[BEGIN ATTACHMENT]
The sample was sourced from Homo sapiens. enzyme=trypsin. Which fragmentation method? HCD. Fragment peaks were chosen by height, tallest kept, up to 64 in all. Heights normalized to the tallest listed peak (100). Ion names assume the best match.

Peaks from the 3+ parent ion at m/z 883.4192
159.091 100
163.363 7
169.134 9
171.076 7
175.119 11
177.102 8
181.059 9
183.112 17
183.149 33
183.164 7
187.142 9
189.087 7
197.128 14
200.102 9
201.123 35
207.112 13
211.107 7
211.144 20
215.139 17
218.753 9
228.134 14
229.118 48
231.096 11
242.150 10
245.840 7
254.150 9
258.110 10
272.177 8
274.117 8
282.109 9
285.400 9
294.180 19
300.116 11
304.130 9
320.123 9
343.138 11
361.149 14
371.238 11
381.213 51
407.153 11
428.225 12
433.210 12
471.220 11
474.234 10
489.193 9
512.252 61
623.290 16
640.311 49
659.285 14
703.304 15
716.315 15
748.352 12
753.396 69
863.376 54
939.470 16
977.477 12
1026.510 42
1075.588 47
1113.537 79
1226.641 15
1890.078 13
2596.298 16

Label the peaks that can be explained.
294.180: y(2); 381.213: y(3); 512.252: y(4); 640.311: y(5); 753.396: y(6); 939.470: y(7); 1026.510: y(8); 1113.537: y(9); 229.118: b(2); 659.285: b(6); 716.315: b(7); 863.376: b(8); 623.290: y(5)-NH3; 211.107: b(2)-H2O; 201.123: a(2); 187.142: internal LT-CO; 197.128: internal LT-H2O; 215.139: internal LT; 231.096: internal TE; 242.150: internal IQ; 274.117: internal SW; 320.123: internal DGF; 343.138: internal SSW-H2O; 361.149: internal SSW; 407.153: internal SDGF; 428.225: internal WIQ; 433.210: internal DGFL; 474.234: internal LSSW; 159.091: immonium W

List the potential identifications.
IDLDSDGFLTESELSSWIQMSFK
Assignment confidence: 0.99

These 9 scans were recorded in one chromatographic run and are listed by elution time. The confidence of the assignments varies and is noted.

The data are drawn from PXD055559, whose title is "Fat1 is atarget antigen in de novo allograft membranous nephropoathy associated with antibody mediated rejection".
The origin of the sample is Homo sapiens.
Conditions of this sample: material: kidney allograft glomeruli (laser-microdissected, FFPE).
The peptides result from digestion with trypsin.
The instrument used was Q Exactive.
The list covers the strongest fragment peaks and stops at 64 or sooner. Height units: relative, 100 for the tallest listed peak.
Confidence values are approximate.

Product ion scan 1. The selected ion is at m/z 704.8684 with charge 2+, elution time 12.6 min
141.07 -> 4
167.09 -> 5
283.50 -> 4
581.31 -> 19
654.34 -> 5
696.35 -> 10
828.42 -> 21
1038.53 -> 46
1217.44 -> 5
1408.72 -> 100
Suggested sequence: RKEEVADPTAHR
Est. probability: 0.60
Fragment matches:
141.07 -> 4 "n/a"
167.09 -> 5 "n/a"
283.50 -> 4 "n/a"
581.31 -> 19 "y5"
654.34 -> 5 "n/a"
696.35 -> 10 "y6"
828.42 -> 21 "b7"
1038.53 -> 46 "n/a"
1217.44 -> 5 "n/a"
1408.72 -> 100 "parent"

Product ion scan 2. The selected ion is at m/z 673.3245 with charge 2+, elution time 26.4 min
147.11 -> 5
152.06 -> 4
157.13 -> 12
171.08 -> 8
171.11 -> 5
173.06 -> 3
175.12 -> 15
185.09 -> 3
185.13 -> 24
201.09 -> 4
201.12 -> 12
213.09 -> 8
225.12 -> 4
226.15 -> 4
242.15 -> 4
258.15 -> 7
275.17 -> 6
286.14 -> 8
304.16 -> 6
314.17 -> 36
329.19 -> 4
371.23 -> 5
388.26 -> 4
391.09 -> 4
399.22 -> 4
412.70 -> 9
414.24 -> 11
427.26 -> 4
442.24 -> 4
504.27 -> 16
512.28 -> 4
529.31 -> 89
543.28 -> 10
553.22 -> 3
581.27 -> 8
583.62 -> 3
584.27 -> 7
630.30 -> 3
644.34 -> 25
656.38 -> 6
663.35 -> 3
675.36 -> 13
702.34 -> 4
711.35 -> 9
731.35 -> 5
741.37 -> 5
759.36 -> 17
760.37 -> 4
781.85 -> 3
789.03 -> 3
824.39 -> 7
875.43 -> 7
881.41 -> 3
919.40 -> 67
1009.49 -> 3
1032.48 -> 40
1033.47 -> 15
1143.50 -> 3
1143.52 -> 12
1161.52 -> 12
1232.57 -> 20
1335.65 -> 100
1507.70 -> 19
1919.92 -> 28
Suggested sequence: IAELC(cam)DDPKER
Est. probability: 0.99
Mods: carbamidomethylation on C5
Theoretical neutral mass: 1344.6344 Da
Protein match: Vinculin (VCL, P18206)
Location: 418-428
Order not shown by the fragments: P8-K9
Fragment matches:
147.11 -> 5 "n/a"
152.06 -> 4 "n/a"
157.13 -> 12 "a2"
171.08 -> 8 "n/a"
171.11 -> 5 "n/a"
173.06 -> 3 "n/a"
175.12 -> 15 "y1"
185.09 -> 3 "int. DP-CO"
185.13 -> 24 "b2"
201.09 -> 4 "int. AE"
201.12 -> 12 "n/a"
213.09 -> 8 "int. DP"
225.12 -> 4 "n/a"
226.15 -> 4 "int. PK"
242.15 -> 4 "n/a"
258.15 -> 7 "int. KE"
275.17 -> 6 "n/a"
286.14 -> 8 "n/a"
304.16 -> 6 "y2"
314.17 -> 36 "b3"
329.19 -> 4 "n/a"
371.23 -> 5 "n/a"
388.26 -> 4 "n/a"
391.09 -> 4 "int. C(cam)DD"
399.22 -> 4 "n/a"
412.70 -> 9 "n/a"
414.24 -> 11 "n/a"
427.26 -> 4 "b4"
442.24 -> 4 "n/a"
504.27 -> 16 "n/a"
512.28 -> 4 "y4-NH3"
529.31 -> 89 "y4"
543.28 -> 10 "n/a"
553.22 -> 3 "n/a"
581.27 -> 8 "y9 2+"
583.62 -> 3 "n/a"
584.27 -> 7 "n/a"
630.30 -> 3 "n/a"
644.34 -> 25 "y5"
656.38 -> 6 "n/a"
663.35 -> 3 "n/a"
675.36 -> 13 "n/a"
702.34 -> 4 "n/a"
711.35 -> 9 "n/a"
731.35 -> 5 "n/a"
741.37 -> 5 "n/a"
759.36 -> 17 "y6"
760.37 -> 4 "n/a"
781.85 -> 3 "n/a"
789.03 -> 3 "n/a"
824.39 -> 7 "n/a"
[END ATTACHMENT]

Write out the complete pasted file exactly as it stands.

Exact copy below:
The sample was sourced from Homo sapiens. enzyme=trypsin. Which fragmentation method? HCD. Fragment peaks were chosen by height, tallest kept, up to 64 in all. Heights normalized to the tallest listed peak (100). Ion names assume the best match.

Peaks from the 3+ parent ion at m/z 883.4192
159.091 100
163.363 7
169.134 9
171.076 7
175.119 11
177.102 8
181.059 9
183.112 17
183.149 33
183.164 7
187.142 9
189.087 7
197.128 14
200.102 9
201.123 35
207.112 13
211.107 7
211.144 20
215.139 17
218.753 9
228.134 14
229.118 48
231.096 11
242.150 10
245.840 7
254.150 9
258.110 10
272.177 8
274.117 8
282.109 9
285.400 9
294.180 19
300.116 11
304.130 9
320.123 9
343.138 11
361.149 14
371.238 11
381.213 51
407.153 11
428.225 12
433.210 12
471.220 11
474.234 10
489.193 9
512.252 61
623.290 16
640.311 49
659.285 14
703.304 15
716.315 15
748.352 12
753.396 69
863.376 54
939.470 16
977.477 12
1026.510 42
1075.588 47
1113.537 79
1226.641 15
1890.078 13
2596.298 16

Label the peaks that can be explained.
294.180: y(2); 381.213: y(3); 512.252: y(4); 640.311: y(5); 753.396: y(6); 939.470: y(7); 1026.510: y(8); 1113.537: y(9); 229.118: b(2); 659.285: b(6); 716.315: b(7); 863.376: b(8); 623.290: y(5)-NH3; 211.107: b(2)-H2O; 201.123: a(2); 187.142: internal LT-CO; 197.128: internal LT-H2O; 215.139: internal LT; 231.096: internal TE; 242.150: internal IQ; 274.117: internal SW; 320.123: internal DGF; 343.138: internal SSW-H2O; 361.149: internal SSW; 407.153: internal SDGF; 428.225: internal WIQ; 433.210: internal DGFL; 474.234: internal LSSW; 159.091: immonium W

List the potential identifications.
IDLDSDGFLTESELSSWIQMSFK
Assignment confidence: 0.99

These 9 scans were recorded in one chromatographic run and are listed by elution time. The confidence of the assignments varies and is noted.

The data are drawn from PXD055559, whose title is "Fat1 is atarget antigen in de novo allograft membranous nephropoathy associated with antibody mediated rejection".
The origin of the sample is Homo sapiens.
Conditions of this sample: material: kidney allograft glomeruli (laser-microdissected, FFPE).
The peptides result from digestion with trypsin.
The instrument used was Q Exactive.
The list covers the strongest fragment peaks and stops at 64 or sooner. Height units: relative, 100 for the tallest listed peak.
Confidence values are approximate.

Product ion scan 1. The selected ion is at m/z 704.8684 with charge 2+, elution time 12.6 min
141.07 -> 4
167.09 -> 5
283.50 -> 4
581.31 -> 19
654.34 -> 5
696.35 -> 10
828.42 -> 21
1038.53 -> 46
1217.44 -> 5
1408.72 -> 100
Suggested sequence: RKEEVADPTAHR
Est. probability: 0.60
Fragment matches:
141.07 -> 4 "n/a"
167.09 -> 5 "n/a"
283.50 -> 4 "n/a"
581.31 -> 19 "y5"
654.34 -> 5 "n/a"
696.35 -> 10 "y6"
828.42 -> 21 "b7"
1038.53 -> 46 "n/a"
1217.44 -> 5 "n/a"
1408.72 -> 100 "parent"

Product ion scan 2. The selected ion is at m/z 673.3245 with charge 2+, elution time 26.4 min
147.11 -> 5
152.06 -> 4
157.13 -> 12
171.08 -> 8
171.11 -> 5
173.06 -> 3
175.12 -> 15
185.09 -> 3
185.13 -> 24
201.09 -> 4
201.12 -> 12
213.09 -> 8
225.12 -> 4
226.15 -> 4
242.15 -> 4
258.15 -> 7
275.17 -> 6
286.14 -> 8
304.16 -> 6
314.17 -> 36
329.19 -> 4
371.23 -> 5
388.26 -> 4
391.09 -> 4
399.22 -> 4
412.70 -> 9
414.24 -> 11
427.26 -> 4
442.24 -> 4
504.27 -> 16
512.28 -> 4
529.31 -> 89
543.28 -> 10
553.22 -> 3
581.27 -> 8
583.62 -> 3
584.27 -> 7
630.30 -> 3
644.34 -> 25
656.38 -> 6
663.35 -> 3
675.36 -> 13
702.34 -> 4
711.35 -> 9
731.35 -> 5
741.37 -> 5
759.36 -> 17
760.37 -> 4
781.85 -> 3
789.03 -> 3
824.39 -> 7
875.43 -> 7
881.41 -> 3
919.40 -> 67
1009.49 -> 3
1032.48 -> 40
1033.47 -> 15
1143.50 -> 3
1143.52 -> 12
1161.52 -> 12
1232.57 -> 20
1335.65 -> 100
1507.70 -> 19
1919.92 -> 28
Suggested sequence: IAELC(cam)DDPKER
Est. probability: 0.99
Mods: carbamidomethylation on C5
Theoretical neutral mass: 1344.6344 Da
Protein match: Vinculin (VCL, P18206)
Location: 418-428
Order not shown by the fragments: P8-K9
Fragment matches:
147.11 -> 5 "n/a"
152.06 -> 4 "n/a"
157.13 -> 12 "a2"
171.08 -> 8 "n/a"
171.11 -> 5 "n/a"
173.06 -> 3 "n/a"
175.12 -> 15 "y1"
185.09 -> 3 "int. DP-CO"
185.13 -> 24 "b2"
201.09 -> 4 "int. AE"
201.12 -> 12 "n/a"
213.09 -> 8 "int. DP"
225.12 -> 4 "n/a"
226.15 -> 4 "int. PK"
242.15 -> 4 "n/a"
258.15 -> 7 "int. KE"
275.17 -> 6 "n/a"
286.14 -> 8 "n/a"
304.16 -> 6 "y2"
314.17 -> 36 "b3"
329.19 -> 4 "n/a"
371.23 -> 5 "n/a"
388.26 -> 4 "n/a"
391.09 -> 4 "int. C(cam)DD"
399.22 -> 4 "n/a"
412.70 -> 9 "n/a"
414.24 -> 11 "n/a"
427.26 -> 4 "b4"
442.24 -> 4 "n/a"
504.27 -> 16 "n/a"
512.28 -> 4 "y4-NH3"
529.31 -> 89 "y4"
543.28 -> 10 "n/a"
553.22 -> 3 "n/a"
581.27 -> 8 "y9 2+"
583.62 -> 3 "n/a"
584.27 -> 7 "n/a"
630.30 -> 3 "n/a"
644.34 -> 25 "y5"
656.38 -> 6 "n/a"
663.35 -> 3 "n/a"
675.36 -> 13 "n/a"
702.34 -> 4 "n/a"
711.35 -> 9 "n/a"
731.35 -> 5 "n/a"
741.37 -> 5 "n/a"
759.36 -> 17 "y6"
760.37 -> 4 "n/a"
781.85 -> 3 "n/a"
789.03 -> 3 "n/a"
824.39 -> 7 "n/a"